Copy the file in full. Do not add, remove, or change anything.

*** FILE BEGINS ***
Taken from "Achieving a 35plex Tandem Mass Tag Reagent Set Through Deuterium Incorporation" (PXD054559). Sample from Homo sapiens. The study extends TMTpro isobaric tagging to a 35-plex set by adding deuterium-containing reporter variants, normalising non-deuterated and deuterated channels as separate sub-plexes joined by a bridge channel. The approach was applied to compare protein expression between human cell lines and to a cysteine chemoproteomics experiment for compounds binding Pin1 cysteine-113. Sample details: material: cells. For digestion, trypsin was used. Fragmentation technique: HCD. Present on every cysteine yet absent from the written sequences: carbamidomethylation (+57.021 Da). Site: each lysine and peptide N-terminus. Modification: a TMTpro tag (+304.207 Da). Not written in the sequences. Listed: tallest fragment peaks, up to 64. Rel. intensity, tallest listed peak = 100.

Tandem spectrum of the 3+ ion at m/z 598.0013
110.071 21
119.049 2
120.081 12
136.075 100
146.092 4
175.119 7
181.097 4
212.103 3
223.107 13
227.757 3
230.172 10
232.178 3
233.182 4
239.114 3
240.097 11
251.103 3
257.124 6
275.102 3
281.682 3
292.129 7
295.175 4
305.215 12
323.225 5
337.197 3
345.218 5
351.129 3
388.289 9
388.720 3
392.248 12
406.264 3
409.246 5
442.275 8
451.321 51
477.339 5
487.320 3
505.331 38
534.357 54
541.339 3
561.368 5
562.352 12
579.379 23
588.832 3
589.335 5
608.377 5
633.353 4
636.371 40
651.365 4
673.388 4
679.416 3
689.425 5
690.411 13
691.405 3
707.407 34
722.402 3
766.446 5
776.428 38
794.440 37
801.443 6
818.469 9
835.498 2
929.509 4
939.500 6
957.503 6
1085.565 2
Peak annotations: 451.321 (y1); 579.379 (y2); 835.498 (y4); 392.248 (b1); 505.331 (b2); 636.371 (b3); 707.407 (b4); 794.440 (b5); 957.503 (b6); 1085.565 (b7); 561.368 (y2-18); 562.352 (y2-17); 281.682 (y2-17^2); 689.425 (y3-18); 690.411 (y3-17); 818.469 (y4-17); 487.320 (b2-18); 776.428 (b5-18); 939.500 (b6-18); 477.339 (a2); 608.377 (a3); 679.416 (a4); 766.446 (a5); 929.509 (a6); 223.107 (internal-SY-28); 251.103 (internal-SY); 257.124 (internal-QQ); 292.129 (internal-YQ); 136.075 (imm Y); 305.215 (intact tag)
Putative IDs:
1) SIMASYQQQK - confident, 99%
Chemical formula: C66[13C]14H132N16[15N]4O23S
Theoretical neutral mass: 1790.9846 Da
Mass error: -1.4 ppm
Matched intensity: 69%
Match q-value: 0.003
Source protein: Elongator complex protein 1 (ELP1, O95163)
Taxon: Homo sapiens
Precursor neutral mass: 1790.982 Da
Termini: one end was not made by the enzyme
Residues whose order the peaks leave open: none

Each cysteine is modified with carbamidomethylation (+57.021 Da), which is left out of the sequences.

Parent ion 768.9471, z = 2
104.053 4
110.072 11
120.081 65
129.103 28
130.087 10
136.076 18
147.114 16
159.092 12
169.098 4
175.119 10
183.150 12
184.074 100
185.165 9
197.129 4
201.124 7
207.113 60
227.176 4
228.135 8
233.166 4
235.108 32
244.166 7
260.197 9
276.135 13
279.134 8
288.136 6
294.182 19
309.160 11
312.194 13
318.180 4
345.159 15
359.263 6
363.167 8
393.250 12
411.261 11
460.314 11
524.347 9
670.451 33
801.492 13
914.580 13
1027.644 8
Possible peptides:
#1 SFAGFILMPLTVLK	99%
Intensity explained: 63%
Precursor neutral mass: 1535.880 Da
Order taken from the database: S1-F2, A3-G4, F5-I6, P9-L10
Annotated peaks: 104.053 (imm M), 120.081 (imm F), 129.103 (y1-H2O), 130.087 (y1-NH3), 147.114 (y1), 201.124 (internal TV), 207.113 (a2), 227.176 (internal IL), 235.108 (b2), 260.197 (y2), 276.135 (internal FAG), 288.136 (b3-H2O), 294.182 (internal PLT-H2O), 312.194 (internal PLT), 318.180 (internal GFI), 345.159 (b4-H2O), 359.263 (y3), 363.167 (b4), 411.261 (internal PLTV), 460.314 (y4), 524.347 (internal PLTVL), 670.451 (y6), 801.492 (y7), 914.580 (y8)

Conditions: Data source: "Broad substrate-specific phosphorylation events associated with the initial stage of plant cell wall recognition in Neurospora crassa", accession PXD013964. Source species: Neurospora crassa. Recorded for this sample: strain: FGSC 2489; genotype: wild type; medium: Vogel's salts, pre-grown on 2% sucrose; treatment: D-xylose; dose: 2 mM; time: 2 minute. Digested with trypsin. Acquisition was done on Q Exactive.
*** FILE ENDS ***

Taken from "Achieving a 35plex Tandem Mass Tag Reagent Set Through Deuterium Incorporation" (PXD054559). Sample from Homo sapiens. The study extends TMTpro isobaric tagging to a 35-plex set by adding deuterium-containing reporter variants, normalising non-deuterated and deuterated channels as separate sub-plexes joined by a bridge channel. The approach was applied to compare protein expression between human cell lines and to a cysteine chemoproteomics experiment for compounds binding Pin1 cysteine-113. Sample details: material: cells. For digestion, trypsin was used. Fragmentation technique: HCD. Present on every cysteine yet absent from the written sequences: carbamidomethylation (+57.021 Da). Site: each lysine and peptide N-terminus. Modification: a TMTpro tag (+304.207 Da). Not written in the sequences. Listed: tallest fragment peaks, up to 64. Rel. intensity, tallest listed peak = 100.

Tandem spectrum of the 3+ ion at m/z 598.0013
110.071 21
119.049 2
120.081 12
136.075 100
146.092 4
175.119 7
181.097 4
212.103 3
223.107 13
227.757 3
230.172 10
232.178 3
233.182 4
239.114 3
240.097 11
251.103 3
257.124 6
275.102 3
281.682 3
292.129 7
295.175 4
305.215 12
323.225 5
337.197 3
345.218 5
351.129 3
388.289 9
388.720 3
392.248 12
406.264 3
409.246 5
442.275 8
451.321 51
477.339 5
487.320 3
505.331 38
534.357 54
541.339 3
561.368 5
562.352 12
579.379 23
588.832 3
589.335 5
608.377 5
633.353 4
636.371 40
651.365 4
673.388 4
679.416 3
689.425 5
690.411 13
691.405 3
707.407 34
722.402 3
766.446 5
776.428 38
794.440 37
801.443 6
818.469 9
835.498 2
929.509 4
939.500 6
957.503 6
1085.565 2
Peak annotations: 451.321 (y1); 579.379 (y2); 835.498 (y4); 392.248 (b1); 505.331 (b2); 636.371 (b3); 707.407 (b4); 794.440 (b5); 957.503 (b6); 1085.565 (b7); 561.368 (y2-18); 562.352 (y2-17); 281.682 (y2-17^2); 689.425 (y3-18); 690.411 (y3-17); 818.469 (y4-17); 487.320 (b2-18); 776.428 (b5-18); 939.500 (b6-18); 477.339 (a2); 608.377 (a3); 679.416 (a4); 766.446 (a5); 929.509 (a6); 223.107 (internal-SY-28); 251.103 (internal-SY); 257.124 (internal-QQ); 292.129 (internal-YQ); 136.075 (imm Y); 305.215 (intact tag)
Putative IDs:
1) SIMASYQQQK - confident, 99%
Chemical formula: C66[13C]14H132N16[15N]4O23S
Theoretical neutral mass: 1790.9846 Da
Mass error: -1.4 ppm
Matched intensity: 69%
Match q-value: 0.003
Source protein: Elongator complex protein 1 (ELP1, O95163)
Taxon: Homo sapiens
Precursor neutral mass: 1790.982 Da
Termini: one end was not made by the enzyme
Residues whose order the peaks leave open: none

Each cysteine is modified with carbamidomethylation (+57.021 Da), which is left out of the sequences.

Parent ion 768.9471, z = 2
104.053 4
110.072 11
120.081 65
129.103 28
130.087 10
136.076 18
147.114 16
159.092 12
169.098 4
175.119 10
183.150 12
184.074 100
185.165 9
197.129 4
201.124 7
207.113 60
227.176 4
228.135 8
233.166 4
235.108 32
244.166 7
260.197 9
276.135 13
279.134 8
288.136 6
294.182 19
309.160 11
312.194 13
318.180 4
345.159 15
359.263 6
363.167 8
393.250 12
411.261 11
460.314 11
524.347 9
670.451 33
801.492 13
914.580 13
1027.644 8
Possible peptides:
#1 SFAGFILMPLTVLK	99%
Intensity explained: 63%
Precursor neutral mass: 1535.880 Da
Order taken from the database: S1-F2, A3-G4, F5-I6, P9-L10
Annotated peaks: 104.053 (imm M), 120.081 (imm F), 129.103 (y1-H2O), 130.087 (y1-NH3), 147.114 (y1), 201.124 (internal TV), 207.113 (a2), 227.176 (internal IL), 235.108 (b2), 260.197 (y2), 276.135 (internal FAG), 288.136 (b3-H2O), 294.182 (internal PLT-H2O), 312.194 (internal PLT), 318.180 (internal GFI), 345.159 (b4-H2O), 359.263 (y3), 363.167 (b4), 411.261 (internal PLTV), 460.314 (y4), 524.347 (internal PLTVL), 670.451 (y6), 801.492 (y7), 914.580 (y8)

Conditions: Data source: "Broad substrate-specific phosphorylation events associated with the initial stage of plant cell wall recognition in Neurospora crassa", accession PXD013964. Source species: Neurospora crassa. Recorded for this sample: strain: FGSC 2489; genotype: wild type; medium: Vogel's salts, pre-grown on 2% sucrose; treatment: D-xylose; dose: 2 mM; time: 2 minute. Digested with trypsin. Acquisition was done on Q Exactive.